It is Macaulay at his most positive which I like. I wish that version of Macaulay reviewed everyone. It is certainly not the Macaulay who wrote that some NYCB principal dancers were half ballerinas, or the one who criticizes make-up & hair color or the one who mentioned that a dancer ate too many sugar plums, or the one who brushed off a lovely debut of an Aurora n her early 20's because in his opinion she smiled too much.

Keep it up Macaulay, but please be even handed.

It's a decidedly guarded review. For once, Macaulay is afraid to offend. He takes obvious flaws and spins them as something positive. Copeland's inability to complete the required fouettes, and substituting quick single turns instead? "A smart alternative." What?! Can you imagine how he would tear through a dancer from NYCB, or any other ABT dancer, who chose not to display technical skill while making their major NY debut?

http://www.nytimes.com/2015/06/26/arts/misty-copeland-debuts-as-odette-odile-in-swan-lake.html?hp&action=click&pgtype=Homepage&module=mini-moth&region=top-stories-below&WT.nav=top-stories-below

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I’ve seen about as many of Gillian Murphy’s Swan Lakes as I’ve seen Veronika Part’s (approx. eight). Tonight she performed the best of these that I’ve seen her do in quite awhile. This was her most mature.

Her Swan Lake at the Mariinsky Festival about ten years ago was one of the finest performances that I’ve seen there in eleven years. She was just beginning to develop an almost enigmatic pre-Raphaelite attraction in her facial expression that was naturally derived. It was part of her somewhere and it defined her and made her absolutely special.

http://www.preraph.org/images/firstread01.jpg

Her dance prowess reinforced this perfectly. She was a childlike innocence that harnessed and superseded her Wagnerian powers. Her presence and her expressiveness, for me, represented the finest artistic statement of female humanity. I actually called her an ambassador for womankind.

Rather than elaborate now I would like to keep Veronika Part’s performance from last night dominant in my thoughts because it was much too fine to let pass by so quickly.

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Going back to Copeland's matinee, can someone who was there say if there was an announcement of any kind regarding Anderson and Wilkinson coming out at the bows? Or was there anything in the program (am guessing no)? I remember Anderson quite well from her dancing days, but if I was there I might not have recognized her and I'm sure I wouldn't have known that was Wilkinson. It would have been really nice for them to have been identified for the audience.

nysusan was there. I believe she talked about the performance but it's a few pages upthread. She was not impressed.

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nysusan was there. I believe she talked about the performance but it's a few pages upthread. She was not impressed.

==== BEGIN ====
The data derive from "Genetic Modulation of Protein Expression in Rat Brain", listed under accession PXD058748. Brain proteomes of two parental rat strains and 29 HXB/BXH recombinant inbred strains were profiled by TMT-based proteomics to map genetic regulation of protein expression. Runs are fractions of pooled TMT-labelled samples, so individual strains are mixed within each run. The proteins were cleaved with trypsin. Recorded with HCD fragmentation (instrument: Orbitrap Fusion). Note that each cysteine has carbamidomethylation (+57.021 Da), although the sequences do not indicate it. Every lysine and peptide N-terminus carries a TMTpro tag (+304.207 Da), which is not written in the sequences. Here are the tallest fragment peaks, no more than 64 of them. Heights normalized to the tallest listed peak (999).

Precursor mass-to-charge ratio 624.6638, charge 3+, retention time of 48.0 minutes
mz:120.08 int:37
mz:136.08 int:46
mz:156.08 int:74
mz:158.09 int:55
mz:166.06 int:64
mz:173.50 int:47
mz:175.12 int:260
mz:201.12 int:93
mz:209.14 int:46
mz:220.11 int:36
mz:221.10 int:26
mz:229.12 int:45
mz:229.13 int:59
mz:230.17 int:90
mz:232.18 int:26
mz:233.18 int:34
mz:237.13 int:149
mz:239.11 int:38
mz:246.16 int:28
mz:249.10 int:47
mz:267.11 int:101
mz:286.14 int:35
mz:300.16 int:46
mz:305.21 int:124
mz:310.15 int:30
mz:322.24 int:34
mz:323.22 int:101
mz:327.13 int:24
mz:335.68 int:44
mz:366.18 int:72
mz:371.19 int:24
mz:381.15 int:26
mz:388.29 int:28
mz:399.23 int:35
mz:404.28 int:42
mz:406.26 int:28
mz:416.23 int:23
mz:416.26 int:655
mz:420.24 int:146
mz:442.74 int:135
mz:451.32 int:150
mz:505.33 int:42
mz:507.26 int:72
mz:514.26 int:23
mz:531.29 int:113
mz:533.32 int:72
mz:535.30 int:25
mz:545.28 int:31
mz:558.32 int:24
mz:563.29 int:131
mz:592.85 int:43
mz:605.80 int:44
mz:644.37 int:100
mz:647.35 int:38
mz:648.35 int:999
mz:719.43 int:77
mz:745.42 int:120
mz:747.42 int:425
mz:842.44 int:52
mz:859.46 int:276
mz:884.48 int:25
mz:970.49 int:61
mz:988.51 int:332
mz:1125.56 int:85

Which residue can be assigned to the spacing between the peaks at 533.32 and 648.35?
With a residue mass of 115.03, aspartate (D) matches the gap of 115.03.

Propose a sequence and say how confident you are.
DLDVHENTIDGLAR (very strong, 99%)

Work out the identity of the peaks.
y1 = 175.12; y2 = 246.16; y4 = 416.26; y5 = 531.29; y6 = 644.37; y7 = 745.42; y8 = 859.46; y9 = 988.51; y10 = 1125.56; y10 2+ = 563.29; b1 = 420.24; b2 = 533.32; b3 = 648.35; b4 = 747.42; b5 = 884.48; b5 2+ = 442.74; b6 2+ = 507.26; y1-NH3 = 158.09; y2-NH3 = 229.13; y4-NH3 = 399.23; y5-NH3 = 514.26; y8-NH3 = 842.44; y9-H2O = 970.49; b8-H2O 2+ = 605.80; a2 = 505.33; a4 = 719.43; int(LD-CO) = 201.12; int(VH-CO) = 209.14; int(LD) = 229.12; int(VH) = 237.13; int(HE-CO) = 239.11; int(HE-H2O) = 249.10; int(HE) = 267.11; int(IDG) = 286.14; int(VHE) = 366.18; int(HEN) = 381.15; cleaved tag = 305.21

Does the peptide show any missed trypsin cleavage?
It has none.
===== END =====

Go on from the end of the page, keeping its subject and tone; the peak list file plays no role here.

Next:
That is not what was being asked.

In fact several people discussed the performance, including those who were impressed. But again, that is not what was asked.

The question about Anderson and Wilkinson has been answered I believe, but in case not, to my hearing there was no announcement.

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It's a decidedly guarded review. For once, Macaulay is afraid to offend. He takes obvious flaws and spins them as something positive. Copeland's inability to complete the required fouettes, and substituting quick single turns instead? "A smart alternative." What?! Can you imagine how he would tear through a dancer from NYCB, or any other ABT dancer, who chose not to display technical skill while making their major NY debut?

http://www.nytimes.com/2015/06/26/arts/misty-copeland-debuts-as-odette-odile-in-swan-lake.html?hp&action=click&pgtype=Homepage&module=mini-moth®ion=top-stories-below&WT.nav=top-stories-below

As others have observed, Macaulay regards Mearns as the best O/O dancing the role today, and she did not complete all of the fouettes during her debut.

I think that the harshest Misty critics will always think that she is punching above her weight class in the classics, regardless of the actual product on the stage. Other cooler heads will be able to assess the positives and negatives of her performances. For the record, Wendy Perron enjoyed her Odette.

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Discuss critics in the Writings on Ballet forum, unless to cite something factual in their reviews that is pertinent to the discussion/answers a question raised.. The company forums are for your opinions.

It's very clear that Copeland is a lightening rod.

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Well maybe he was honored to have been a part of the occasion. Have you ever thought of that?

Yes, I've thought specifically of that. Unless he was invited and comped tickets, he was no more honored than any other ticket buyer. I hear "honored" used his way a lot nowadays, as when people call up Diane Rehm and say they're "honored" to talk to her. I'd be thrilled to talk to Diane Rehm too, but the call screener would be the one doing the "honor"-ing. I guess he or she would be honoring me for having an interesting question?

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"To honor," as a verb, means to hold in respect or esteem, to confer distinction upon. (I'm referring to American Heritage, 5th ed.) "Honor," as a noun, can (among numerous other things) mean "great privilege" -- as in, "I have the honor of welcoming you here."

I believe that kfw is quibbling over the nowadays quite conventional and idiomatic (but, to language purists, somehow distasteful) transformation of the noun's meaning into use as a passive verb or predicate adjective -- i.e. saying "I'm honored" when one means one feels privileged. (Forgive me, kfw, if I'm wrong, and if in fact you are making a quite different point.)